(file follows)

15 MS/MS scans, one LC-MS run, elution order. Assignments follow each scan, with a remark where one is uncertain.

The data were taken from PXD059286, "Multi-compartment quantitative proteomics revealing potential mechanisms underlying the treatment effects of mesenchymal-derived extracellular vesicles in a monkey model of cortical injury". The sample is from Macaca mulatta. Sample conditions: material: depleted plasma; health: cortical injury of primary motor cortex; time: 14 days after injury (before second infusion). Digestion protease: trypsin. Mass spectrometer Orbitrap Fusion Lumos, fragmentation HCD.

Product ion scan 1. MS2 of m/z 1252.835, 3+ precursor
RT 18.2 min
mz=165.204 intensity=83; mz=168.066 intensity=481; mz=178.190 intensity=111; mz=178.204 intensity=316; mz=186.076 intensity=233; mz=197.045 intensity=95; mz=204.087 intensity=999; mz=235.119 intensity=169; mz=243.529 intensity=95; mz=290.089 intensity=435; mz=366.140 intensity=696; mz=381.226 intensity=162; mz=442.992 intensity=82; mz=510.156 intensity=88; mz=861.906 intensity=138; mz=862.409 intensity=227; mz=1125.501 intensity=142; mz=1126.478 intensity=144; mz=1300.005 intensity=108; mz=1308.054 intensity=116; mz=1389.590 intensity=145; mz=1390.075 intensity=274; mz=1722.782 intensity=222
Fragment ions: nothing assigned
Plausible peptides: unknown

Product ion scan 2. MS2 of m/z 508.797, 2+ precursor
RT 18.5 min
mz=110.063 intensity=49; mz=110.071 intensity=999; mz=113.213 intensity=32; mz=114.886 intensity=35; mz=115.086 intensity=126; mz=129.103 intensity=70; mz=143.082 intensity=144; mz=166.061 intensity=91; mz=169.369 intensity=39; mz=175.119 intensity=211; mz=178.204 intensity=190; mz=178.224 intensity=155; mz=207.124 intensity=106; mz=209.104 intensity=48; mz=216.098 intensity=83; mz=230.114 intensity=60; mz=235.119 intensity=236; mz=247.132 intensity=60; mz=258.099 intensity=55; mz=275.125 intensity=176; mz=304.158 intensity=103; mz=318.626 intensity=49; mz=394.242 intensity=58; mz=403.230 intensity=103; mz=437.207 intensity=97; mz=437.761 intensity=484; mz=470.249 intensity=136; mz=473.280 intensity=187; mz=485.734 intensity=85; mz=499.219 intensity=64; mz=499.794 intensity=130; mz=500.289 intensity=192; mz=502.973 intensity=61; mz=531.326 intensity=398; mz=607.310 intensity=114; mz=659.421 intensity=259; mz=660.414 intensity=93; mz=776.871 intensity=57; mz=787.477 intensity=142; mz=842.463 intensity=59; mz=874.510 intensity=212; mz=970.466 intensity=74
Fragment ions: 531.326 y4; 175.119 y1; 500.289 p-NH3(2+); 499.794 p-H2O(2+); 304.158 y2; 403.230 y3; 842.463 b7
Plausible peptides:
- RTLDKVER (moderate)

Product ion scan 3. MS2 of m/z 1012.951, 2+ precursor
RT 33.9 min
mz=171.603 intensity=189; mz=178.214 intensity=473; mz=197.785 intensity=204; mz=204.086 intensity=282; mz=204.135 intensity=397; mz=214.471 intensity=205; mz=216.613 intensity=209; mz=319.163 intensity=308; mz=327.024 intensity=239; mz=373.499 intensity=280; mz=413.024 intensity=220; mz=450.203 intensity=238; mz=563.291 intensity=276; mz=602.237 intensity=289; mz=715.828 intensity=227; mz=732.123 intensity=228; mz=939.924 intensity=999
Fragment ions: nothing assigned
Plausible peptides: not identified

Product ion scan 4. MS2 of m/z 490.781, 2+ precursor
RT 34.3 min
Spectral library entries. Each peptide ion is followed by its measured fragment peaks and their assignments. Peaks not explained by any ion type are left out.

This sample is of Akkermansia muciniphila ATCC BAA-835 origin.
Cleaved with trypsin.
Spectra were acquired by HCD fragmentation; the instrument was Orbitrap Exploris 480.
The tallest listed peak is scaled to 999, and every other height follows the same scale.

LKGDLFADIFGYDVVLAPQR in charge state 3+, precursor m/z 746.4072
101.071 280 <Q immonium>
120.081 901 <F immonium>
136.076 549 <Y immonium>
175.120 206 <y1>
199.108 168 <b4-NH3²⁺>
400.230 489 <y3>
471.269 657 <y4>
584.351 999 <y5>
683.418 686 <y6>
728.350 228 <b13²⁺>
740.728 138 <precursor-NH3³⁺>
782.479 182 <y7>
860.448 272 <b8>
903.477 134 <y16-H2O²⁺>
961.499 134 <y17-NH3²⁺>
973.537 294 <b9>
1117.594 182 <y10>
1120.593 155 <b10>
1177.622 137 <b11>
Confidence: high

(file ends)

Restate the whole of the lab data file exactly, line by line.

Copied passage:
15 MS/MS scans, one LC-MS run, elution order. Assignments follow each scan, with a remark where one is uncertain.

The data were taken from PXD059286, "Multi-compartment quantitative proteomics revealing potential mechanisms underlying the treatment effects of mesenchymal-derived extracellular vesicles in a monkey model of cortical injury". The sample is from Macaca mulatta. Sample conditions: material: depleted plasma; health: cortical injury of primary motor cortex; time: 14 days after injury (before second infusion). Digestion protease: trypsin. Mass spectrometer Orbitrap Fusion Lumos, fragmentation HCD.

Product ion scan 1. MS2 of m/z 1252.835, 3+ precursor
RT 18.2 min
mz=165.204 intensity=83; mz=168.066 intensity=481; mz=178.190 intensity=111; mz=178.204 intensity=316; mz=186.076 intensity=233; mz=197.045 intensity=95; mz=204.087 intensity=999; mz=235.119 intensity=169; mz=243.529 intensity=95; mz=290.089 intensity=435; mz=366.140 intensity=696; mz=381.226 intensity=162; mz=442.992 intensity=82; mz=510.156 intensity=88; mz=861.906 intensity=138; mz=862.409 intensity=227; mz=1125.501 intensity=142; mz=1126.478 intensity=144; mz=1300.005 intensity=108; mz=1308.054 intensity=116; mz=1389.590 intensity=145; mz=1390.075 intensity=274; mz=1722.782 intensity=222
Fragment ions: nothing assigned
Plausible peptides: unknown

Product ion scan 2. MS2 of m/z 508.797, 2+ precursor
RT 18.5 min
mz=110.063 intensity=49; mz=110.071 intensity=999; mz=113.213 intensity=32; mz=114.886 intensity=35; mz=115.086 intensity=126; mz=129.103 intensity=70; mz=143.082 intensity=144; mz=166.061 intensity=91; mz=169.369 intensity=39; mz=175.119 intensity=211; mz=178.204 intensity=190; mz=178.224 intensity=155; mz=207.124 intensity=106; mz=209.104 intensity=48; mz=216.098 intensity=83; mz=230.114 intensity=60; mz=235.119 intensity=236; mz=247.132 intensity=60; mz=258.099 intensity=55; mz=275.125 intensity=176; mz=304.158 intensity=103; mz=318.626 intensity=49; mz=394.242 intensity=58; mz=403.230 intensity=103; mz=437.207 intensity=97; mz=437.761 intensity=484; mz=470.249 intensity=136; mz=473.280 intensity=187; mz=485.734 intensity=85; mz=499.219 intensity=64; mz=499.794 intensity=130; mz=500.289 intensity=192; mz=502.973 intensity=61; mz=531.326 intensity=398; mz=607.310 intensity=114; mz=659.421 intensity=259; mz=660.414 intensity=93; mz=776.871 intensity=57; mz=787.477 intensity=142; mz=842.463 intensity=59; mz=874.510 intensity=212; mz=970.466 intensity=74
Fragment ions: 531.326 y4; 175.119 y1; 500.289 p-NH3(2+); 499.794 p-H2O(2+); 304.158 y2; 403.230 y3; 842.463 b7
Plausible peptides:
- RTLDKVER (moderate)

Product ion scan 3. MS2 of m/z 1012.951, 2+ precursor
RT 33.9 min
mz=171.603 intensity=189; mz=178.214 intensity=473; mz=197.785 intensity=204; mz=204.086 intensity=282; mz=204.135 intensity=397; mz=214.471 intensity=205; mz=216.613 intensity=209; mz=319.163 intensity=308; mz=327.024 intensity=239; mz=373.499 intensity=280; mz=413.024 intensity=220; mz=450.203 intensity=238; mz=563.291 intensity=276; mz=602.237 intensity=289; mz=715.828 intensity=227; mz=732.123 intensity=228; mz=939.924 intensity=999
Fragment ions: nothing assigned
Plausible peptides: not identified

Product ion scan 4. MS2 of m/z 490.781, 2+ precursor
RT 34.3 min
Spectral library entries. Each peptide ion is followed by its measured fragment peaks and their assignments. Peaks not explained by any ion type are left out.

This sample is of Akkermansia muciniphila ATCC BAA-835 origin.
Cleaved with trypsin.
Spectra were acquired by HCD fragmentation; the instrument was Orbitrap Exploris 480.
The tallest listed peak is scaled to 999, and every other height follows the same scale.

LKGDLFADIFGYDVVLAPQR in charge state 3+, precursor m/z 746.4072
101.071 280 <Q immonium>
120.081 901 <F immonium>
136.076 549 <Y immonium>
175.120 206 <y1>
199.108 168 <b4-NH3²⁺>
400.230 489 <y3>
471.269 657 <y4>
584.351 999 <y5>
683.418 686 <y6>
728.350 228 <b13²⁺>
740.728 138 <precursor-NH3³⁺>
782.479 182 <y7>
860.448 272 <b8>
903.477 134 <y16-H2O²⁺>
961.499 134 <y17-NH3²⁺>
973.537 294 <b9>
1117.594 182 <y10>
1120.593 155 <b10>
1177.622 137 <b11>
Confidence: high